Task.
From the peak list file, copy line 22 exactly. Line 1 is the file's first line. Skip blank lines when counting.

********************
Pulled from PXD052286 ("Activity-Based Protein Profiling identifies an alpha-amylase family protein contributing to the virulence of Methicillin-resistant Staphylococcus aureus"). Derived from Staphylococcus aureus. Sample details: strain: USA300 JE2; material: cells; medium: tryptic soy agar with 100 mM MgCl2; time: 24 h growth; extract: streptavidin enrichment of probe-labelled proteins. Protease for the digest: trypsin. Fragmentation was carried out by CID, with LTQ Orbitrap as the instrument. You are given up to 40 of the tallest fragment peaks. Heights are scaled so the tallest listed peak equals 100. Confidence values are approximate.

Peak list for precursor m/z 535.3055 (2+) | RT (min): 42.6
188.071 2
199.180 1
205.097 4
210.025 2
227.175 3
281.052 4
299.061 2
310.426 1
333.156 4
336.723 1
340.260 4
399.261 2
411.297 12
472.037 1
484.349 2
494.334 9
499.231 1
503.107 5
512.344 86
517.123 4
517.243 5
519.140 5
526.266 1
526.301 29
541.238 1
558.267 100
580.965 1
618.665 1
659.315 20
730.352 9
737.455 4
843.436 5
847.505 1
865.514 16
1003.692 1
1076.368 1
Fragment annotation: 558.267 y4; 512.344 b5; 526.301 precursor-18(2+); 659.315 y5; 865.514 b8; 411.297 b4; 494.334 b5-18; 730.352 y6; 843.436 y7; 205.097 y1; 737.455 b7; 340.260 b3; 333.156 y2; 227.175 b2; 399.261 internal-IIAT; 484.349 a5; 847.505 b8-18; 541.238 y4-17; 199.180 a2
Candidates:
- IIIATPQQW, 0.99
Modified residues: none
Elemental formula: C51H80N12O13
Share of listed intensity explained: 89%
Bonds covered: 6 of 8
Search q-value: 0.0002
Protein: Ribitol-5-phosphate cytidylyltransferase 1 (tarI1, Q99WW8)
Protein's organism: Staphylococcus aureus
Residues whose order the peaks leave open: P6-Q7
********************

517.123 4